Yıldırım more strategic and deep than Davutoğlu
He was Ahmet Davutoğlu. He had written a book on this topic. He was a professor of international relations. In one go, he could count all the villages in Syria… He once thought no bird would be able to fly in the Middle East without his knowledge. He would get on his plane and visit venues of crises.
But then, what happened? This happened: Thanks to him, we have become the most inefficient element in the Middle East. We are at odds with both the U.S. and Russia. All countries took turns becoming our enemy. We did not have the strength to raise our head in Syria.
Then, the expert of the business left.
In place of him came an engineer named Binali Yıldırım who had no assertiveness on international relations matters. And, all of a sudden, Turkey was back in the game, and as a quite effective player…
Expertise… Good old expertise… Good old professorship… Good old know-it-all… Theories, those theories that do not work in practice…
When Turkey hits ISIL
The Islamic State of Iraq and the Levant (ISIL) has conducted massacres against Kurds, Alevis and leftists in Turkey. It is the archenemy of the Democratic Union Party (PYD). It was also rumored to have been protected by Justice and Development Party (AK Party) governments. Turkey launched a total war against this barbaric ISIL army.
Shouldn’t the PYD be happy? Of course it should. Well, but why are they not happy? Let alone being happy, they are suffering anger outbursts; they are unhappy and very sad. For instance, Salih Muslim is very nervous. Well, but why?
As a matter of fact, there are a few logical reasons:
They are realizing that they are losing the monopoly of being the only armed force in the field against ISIL and thus losing the advantages that came with this.
They are not happy that the U.S. air support they enjoyed up to now was given to Turkey. They are unhappy because with Turkey’s intervention, their dream and ambition of forming an impromptu corridor has been crushed.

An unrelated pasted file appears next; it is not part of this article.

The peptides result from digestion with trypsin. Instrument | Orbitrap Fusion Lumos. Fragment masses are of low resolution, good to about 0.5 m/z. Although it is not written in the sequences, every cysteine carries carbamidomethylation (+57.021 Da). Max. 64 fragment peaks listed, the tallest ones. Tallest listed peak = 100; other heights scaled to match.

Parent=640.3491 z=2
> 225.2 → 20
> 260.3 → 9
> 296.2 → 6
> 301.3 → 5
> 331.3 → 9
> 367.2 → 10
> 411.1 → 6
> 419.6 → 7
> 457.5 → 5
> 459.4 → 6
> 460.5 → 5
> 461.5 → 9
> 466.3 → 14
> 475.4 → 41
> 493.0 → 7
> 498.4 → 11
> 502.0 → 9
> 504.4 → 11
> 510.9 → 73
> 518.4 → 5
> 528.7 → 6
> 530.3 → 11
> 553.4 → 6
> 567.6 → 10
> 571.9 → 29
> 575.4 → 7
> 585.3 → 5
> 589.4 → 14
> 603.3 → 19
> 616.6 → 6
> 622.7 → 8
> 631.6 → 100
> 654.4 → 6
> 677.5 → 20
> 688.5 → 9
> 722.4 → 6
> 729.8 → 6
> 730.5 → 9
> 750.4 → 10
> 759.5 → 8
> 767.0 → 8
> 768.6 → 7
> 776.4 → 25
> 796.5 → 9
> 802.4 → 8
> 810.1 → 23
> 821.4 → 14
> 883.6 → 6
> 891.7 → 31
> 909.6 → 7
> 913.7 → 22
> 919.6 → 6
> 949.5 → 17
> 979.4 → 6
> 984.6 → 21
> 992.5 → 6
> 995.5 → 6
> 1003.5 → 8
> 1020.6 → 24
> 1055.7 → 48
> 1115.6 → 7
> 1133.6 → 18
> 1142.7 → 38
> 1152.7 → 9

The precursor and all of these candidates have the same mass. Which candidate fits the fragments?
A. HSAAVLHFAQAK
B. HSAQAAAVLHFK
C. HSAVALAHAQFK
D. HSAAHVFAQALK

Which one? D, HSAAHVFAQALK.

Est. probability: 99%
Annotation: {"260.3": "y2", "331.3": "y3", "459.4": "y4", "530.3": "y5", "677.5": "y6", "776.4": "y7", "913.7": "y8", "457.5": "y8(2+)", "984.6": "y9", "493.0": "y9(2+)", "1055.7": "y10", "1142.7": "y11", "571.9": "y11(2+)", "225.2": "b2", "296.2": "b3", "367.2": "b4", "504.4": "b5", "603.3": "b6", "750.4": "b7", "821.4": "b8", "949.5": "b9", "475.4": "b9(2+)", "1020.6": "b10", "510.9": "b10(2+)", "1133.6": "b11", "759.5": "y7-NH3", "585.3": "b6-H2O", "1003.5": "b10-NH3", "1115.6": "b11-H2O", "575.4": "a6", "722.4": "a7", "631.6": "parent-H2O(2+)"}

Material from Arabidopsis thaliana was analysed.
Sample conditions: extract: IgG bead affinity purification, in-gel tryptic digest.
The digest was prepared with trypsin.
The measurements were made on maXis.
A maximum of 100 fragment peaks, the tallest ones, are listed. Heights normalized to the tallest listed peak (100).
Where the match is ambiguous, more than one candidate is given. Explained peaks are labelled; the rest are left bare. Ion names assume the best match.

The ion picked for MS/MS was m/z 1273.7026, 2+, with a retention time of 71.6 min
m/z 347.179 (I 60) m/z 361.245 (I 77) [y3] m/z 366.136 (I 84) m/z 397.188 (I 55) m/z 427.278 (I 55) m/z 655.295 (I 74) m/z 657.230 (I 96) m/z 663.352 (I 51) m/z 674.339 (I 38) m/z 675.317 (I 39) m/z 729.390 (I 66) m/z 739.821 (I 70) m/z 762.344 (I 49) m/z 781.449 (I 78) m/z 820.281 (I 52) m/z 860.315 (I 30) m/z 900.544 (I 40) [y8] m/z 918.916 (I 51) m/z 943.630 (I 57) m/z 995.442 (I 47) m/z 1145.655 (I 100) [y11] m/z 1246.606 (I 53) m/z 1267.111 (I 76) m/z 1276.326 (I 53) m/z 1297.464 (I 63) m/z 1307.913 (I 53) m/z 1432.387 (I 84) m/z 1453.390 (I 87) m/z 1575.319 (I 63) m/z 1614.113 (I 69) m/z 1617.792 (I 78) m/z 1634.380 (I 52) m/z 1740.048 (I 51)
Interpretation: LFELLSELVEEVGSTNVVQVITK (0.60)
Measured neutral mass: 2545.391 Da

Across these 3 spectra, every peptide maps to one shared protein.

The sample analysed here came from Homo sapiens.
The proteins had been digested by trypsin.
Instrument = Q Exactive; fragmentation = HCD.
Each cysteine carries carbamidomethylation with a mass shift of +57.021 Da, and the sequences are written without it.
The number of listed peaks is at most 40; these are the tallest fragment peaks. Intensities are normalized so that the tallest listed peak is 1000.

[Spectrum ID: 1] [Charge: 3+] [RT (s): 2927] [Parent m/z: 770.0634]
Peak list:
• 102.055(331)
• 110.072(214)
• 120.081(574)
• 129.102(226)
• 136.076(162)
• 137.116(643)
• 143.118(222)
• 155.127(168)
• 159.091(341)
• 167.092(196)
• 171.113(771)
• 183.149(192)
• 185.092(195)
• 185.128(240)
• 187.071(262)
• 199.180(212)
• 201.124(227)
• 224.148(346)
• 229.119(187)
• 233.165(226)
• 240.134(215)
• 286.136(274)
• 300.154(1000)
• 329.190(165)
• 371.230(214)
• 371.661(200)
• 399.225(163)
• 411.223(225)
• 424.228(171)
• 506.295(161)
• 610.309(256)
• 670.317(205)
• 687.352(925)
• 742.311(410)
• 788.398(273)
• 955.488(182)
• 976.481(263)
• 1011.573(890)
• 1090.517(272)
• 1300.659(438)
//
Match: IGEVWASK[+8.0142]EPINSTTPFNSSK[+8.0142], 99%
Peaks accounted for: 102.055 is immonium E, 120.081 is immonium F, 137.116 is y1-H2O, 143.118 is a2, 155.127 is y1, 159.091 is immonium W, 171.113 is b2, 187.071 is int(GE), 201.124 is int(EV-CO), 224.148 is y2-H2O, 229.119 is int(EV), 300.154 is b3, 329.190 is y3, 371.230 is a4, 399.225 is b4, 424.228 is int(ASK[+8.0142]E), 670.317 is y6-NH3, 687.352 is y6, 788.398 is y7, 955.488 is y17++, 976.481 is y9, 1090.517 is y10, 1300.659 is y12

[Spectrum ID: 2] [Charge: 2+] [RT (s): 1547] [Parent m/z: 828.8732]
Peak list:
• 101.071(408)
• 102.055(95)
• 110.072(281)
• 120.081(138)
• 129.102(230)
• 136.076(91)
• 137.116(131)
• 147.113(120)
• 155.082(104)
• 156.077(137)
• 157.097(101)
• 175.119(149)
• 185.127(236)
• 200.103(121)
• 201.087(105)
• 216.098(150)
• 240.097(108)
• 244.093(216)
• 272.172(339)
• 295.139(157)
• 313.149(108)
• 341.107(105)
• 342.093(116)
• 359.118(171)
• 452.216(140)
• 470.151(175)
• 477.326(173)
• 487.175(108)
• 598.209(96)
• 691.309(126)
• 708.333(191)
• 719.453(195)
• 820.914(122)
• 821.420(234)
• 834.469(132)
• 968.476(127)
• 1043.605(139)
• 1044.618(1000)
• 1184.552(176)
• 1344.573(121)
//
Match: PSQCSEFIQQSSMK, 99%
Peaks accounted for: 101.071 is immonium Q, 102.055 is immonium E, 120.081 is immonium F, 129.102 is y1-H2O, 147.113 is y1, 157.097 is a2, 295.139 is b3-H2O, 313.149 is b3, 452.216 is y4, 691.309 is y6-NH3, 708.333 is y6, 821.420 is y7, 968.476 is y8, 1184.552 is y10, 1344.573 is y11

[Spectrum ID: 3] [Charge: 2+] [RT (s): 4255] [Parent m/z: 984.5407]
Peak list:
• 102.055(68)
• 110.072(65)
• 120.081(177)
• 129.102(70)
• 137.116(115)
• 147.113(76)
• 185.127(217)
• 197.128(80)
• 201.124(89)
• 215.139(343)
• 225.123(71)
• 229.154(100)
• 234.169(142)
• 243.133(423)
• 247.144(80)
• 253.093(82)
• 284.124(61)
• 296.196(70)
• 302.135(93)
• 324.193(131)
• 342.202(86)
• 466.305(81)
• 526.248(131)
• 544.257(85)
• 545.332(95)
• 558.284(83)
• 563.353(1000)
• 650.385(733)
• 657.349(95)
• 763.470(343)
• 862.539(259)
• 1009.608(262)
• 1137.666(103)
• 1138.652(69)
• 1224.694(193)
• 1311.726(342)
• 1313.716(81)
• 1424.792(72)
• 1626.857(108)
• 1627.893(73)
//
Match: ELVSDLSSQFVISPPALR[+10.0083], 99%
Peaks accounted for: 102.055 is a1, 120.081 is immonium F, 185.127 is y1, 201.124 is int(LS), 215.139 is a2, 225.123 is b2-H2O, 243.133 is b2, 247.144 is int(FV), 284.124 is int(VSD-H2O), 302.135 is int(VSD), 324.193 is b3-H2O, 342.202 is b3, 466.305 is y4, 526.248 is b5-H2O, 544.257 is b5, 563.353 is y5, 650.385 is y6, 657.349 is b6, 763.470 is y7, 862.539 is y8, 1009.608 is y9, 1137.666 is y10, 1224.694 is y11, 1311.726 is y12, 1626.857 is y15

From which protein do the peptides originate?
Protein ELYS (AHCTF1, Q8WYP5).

Why did the rising PYD star fall?
The first of the PYD’s five biggest mistakes was daydreaming. It was caught in the dream of forming a Kurdish corridor with fait accompli and de facto circumstances, whereas the situation in Syria was not similar to northern Iraq. Northern Syria was not a monolithic Kurdish settlement.
The second was that the PYD was too pumped up by stories published, say by The New York Times, showing female People’s Protection Units (YPG) guerillas in their neat uniforms… It trusted the U.S. too much. It assumed the U.S. would totally give up on Turkey and conduct all its policies with the PYD forever.
The third was that the PYD failed to recognize that a radical status change along the Turkish border was not only unacceptable to Turkey but also unacceptable to Arab countries. The autonomy of Kurds in a certain region was possible, but it failed to notice that defining the entire Turkish border as a Kurdish region was not possible.
It also failed to notice that it was not possible to set up a “PYD state” in Syria. It was not able to understand that the right to autonomy that could be given to Kurds in the future did not mean a “PYD state.”
Westerners, even though officially they said the PYD was different from the outlawed Kurdistan Workers’ Party (PKK), of course knew the organic relation in between. This was missed by the PYD. Or they thought this would not pose a problem. Now they see that the wrong strategies of the PKK have totally affected the PYD.